You know, ZFS, ButterFS (btrfs…its actually “better” right?), and I’m sure more.

I think I have ext4 on my home computer I installed ubuntu on 5 years ago. How does the choice of file system play a role? Is that old hat now? Surely something like ext4 has its place.

I see a lot of talk around filesystems but Ive never found a great resource that distiguishes them at a level that assumes I dont know much. Can anyone give some insight on how file systems work and why these new filesystems, that appear to be highlights and selling points in most distros, are better than older ones?

Edit: and since we are talking about filesystems, it might be nice to describe or mention how concepts like RAID or LUKS are related.

  • @d3Xt3r@lemmy.nzM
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    6 months ago

    That link is for kernel 5.14, so I’d say those results are pretty much invalid for most users (unless you’re actually on it, or the 5.15 LTS kernel). There have been a ton of improvements in every filesystem since then, with pretty much every single kernel release.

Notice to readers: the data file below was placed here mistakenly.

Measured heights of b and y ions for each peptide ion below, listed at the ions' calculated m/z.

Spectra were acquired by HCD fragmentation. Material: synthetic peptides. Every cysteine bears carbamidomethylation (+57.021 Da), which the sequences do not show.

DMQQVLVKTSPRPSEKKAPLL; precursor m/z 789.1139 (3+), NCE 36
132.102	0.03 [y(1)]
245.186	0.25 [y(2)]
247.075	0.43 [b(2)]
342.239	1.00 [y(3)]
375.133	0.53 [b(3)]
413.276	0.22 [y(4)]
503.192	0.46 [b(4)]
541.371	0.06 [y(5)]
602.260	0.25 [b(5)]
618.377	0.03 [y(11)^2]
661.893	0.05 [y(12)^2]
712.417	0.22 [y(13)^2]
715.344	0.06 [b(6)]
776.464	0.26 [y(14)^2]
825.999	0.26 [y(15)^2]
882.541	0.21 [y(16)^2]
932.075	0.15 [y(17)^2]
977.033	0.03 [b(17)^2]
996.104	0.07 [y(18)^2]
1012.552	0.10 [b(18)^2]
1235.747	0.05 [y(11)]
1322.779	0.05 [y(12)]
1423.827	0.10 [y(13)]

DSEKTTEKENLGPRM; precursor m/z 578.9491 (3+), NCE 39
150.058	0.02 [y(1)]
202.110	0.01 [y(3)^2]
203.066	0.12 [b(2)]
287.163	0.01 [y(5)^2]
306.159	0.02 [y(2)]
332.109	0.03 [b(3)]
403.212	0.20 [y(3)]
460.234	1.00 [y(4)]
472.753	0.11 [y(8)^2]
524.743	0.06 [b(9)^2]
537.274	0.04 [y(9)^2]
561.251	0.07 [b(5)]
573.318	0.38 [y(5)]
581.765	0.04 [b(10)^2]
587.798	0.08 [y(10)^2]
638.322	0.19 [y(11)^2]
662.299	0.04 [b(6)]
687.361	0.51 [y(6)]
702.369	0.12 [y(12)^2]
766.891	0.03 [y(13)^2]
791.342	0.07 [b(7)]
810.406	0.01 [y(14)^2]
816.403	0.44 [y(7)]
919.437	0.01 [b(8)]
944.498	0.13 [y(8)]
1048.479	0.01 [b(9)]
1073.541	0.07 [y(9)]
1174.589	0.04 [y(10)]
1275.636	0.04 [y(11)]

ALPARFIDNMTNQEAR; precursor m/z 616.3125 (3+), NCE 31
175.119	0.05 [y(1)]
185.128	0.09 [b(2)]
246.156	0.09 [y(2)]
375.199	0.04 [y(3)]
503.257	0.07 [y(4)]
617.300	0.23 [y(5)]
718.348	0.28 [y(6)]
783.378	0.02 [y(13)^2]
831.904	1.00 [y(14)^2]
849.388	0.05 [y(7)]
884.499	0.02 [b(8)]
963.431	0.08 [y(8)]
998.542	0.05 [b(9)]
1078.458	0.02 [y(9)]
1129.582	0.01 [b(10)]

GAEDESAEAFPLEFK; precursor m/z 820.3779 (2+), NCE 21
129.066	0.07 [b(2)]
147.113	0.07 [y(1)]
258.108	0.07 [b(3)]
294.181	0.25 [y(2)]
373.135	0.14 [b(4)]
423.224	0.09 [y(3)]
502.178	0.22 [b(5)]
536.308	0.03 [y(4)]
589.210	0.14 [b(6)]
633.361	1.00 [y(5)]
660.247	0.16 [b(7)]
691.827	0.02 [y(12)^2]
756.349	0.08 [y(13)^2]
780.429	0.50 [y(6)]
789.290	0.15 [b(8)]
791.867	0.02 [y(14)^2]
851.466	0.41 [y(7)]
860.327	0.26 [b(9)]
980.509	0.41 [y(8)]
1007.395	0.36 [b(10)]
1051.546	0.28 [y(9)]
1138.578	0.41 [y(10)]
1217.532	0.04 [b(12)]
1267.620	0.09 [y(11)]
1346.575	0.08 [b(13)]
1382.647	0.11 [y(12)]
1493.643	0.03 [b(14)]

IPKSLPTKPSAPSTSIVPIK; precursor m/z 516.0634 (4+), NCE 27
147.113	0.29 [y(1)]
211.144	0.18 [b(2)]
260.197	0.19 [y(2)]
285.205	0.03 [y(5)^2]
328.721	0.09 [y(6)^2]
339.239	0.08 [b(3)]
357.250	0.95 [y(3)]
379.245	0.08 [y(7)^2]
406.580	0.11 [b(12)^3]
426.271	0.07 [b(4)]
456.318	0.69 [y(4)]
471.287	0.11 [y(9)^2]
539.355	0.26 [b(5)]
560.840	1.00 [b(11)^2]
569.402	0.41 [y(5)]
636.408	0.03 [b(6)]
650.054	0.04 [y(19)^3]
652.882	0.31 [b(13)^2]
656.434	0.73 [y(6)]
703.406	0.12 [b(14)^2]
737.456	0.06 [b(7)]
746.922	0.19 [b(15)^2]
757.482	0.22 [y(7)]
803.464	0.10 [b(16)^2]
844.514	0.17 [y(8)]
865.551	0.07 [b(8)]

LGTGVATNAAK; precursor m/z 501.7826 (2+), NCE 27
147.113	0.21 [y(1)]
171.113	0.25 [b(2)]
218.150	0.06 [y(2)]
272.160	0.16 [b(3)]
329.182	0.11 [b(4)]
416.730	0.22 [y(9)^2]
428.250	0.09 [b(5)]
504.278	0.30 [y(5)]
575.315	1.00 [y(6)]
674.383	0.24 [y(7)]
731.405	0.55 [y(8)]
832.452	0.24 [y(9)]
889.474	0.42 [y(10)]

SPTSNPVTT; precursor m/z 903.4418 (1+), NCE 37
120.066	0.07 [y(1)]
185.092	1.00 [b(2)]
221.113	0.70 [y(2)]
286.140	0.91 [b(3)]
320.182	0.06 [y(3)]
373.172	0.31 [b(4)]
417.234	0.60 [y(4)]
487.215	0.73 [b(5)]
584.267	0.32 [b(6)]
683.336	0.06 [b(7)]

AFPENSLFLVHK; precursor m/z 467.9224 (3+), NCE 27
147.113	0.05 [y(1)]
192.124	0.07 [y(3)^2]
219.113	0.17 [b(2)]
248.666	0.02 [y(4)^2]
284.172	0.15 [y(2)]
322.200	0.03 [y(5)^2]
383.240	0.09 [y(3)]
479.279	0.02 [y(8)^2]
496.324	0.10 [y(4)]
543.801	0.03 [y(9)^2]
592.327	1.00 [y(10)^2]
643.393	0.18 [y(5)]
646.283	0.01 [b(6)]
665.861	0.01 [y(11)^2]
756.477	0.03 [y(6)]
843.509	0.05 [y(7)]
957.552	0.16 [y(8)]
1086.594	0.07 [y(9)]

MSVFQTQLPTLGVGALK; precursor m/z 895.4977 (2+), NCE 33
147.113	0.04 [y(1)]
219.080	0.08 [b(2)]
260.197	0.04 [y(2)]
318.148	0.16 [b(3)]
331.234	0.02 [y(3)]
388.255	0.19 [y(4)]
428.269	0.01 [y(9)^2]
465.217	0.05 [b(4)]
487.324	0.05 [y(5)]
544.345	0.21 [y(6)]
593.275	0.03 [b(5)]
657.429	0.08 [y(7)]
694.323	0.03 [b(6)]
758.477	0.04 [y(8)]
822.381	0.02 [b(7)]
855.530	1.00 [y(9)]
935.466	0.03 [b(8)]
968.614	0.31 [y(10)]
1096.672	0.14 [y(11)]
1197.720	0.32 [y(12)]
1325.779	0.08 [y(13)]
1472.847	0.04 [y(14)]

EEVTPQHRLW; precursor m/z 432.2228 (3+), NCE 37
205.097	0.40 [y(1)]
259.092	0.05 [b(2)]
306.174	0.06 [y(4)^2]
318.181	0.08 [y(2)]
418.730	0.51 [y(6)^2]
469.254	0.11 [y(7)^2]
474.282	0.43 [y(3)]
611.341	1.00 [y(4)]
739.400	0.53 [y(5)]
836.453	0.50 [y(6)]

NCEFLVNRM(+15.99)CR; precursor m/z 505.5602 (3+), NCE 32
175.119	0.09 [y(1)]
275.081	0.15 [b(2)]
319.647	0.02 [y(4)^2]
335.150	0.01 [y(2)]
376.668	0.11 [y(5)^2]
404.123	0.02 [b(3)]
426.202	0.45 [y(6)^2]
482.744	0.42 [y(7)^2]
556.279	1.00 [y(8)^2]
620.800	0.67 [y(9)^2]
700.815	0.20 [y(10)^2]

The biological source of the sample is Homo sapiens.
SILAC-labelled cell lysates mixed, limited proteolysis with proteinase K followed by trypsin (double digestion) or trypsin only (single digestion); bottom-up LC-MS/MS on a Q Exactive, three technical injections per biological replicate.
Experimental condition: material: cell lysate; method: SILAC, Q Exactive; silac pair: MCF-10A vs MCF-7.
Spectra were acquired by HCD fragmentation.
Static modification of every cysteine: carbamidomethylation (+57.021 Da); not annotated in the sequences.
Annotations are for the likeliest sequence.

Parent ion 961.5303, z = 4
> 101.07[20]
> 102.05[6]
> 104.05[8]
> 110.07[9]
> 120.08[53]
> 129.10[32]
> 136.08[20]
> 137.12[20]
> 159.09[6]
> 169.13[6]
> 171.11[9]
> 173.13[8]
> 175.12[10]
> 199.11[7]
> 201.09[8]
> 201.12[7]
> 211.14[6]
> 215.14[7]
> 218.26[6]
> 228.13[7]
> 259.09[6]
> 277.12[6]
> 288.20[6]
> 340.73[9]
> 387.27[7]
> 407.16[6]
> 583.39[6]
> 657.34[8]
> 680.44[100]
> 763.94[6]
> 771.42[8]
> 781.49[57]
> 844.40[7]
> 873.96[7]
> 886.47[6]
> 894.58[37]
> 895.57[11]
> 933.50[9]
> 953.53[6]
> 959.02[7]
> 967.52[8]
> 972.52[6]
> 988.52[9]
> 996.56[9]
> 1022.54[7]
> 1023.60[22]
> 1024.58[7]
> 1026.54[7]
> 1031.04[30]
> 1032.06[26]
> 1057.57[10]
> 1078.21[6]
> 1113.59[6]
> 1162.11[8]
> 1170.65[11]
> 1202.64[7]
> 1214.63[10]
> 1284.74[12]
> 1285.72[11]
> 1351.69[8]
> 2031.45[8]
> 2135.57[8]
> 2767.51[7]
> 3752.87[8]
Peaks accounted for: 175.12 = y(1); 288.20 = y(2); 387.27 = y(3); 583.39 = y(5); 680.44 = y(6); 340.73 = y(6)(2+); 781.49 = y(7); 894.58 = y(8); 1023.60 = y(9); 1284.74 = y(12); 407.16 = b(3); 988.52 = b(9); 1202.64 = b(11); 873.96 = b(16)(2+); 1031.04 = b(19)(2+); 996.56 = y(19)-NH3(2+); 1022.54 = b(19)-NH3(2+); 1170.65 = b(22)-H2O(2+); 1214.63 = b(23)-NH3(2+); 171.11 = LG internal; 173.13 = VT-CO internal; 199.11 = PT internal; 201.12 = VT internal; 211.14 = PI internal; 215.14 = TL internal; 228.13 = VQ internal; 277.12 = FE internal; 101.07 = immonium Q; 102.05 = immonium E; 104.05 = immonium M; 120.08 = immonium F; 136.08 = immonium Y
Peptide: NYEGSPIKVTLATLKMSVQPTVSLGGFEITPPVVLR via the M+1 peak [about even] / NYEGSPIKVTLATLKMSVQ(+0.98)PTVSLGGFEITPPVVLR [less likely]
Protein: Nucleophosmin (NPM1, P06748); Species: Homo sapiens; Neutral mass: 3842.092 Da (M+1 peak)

A more relevant test would be this one - although it talks about bcachefs, other filesystems are also included in it. As you can see, F2FS is no longer the fastest - bcachefs and XFS beat it in several tests, and even btrfs beats it in some tests. F2FS only wins in the Dbench and CockroachDB benchmarks.

      • @d3Xt3r@lemmy.nzM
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        6 months ago

        Not quite. Bcachefs can be used on any drive, but it shines the best when you have a fast + slow drive in your PC (eg NVMe + HDD), so the faster drive can be used as a cache drive to store frequently accessed data.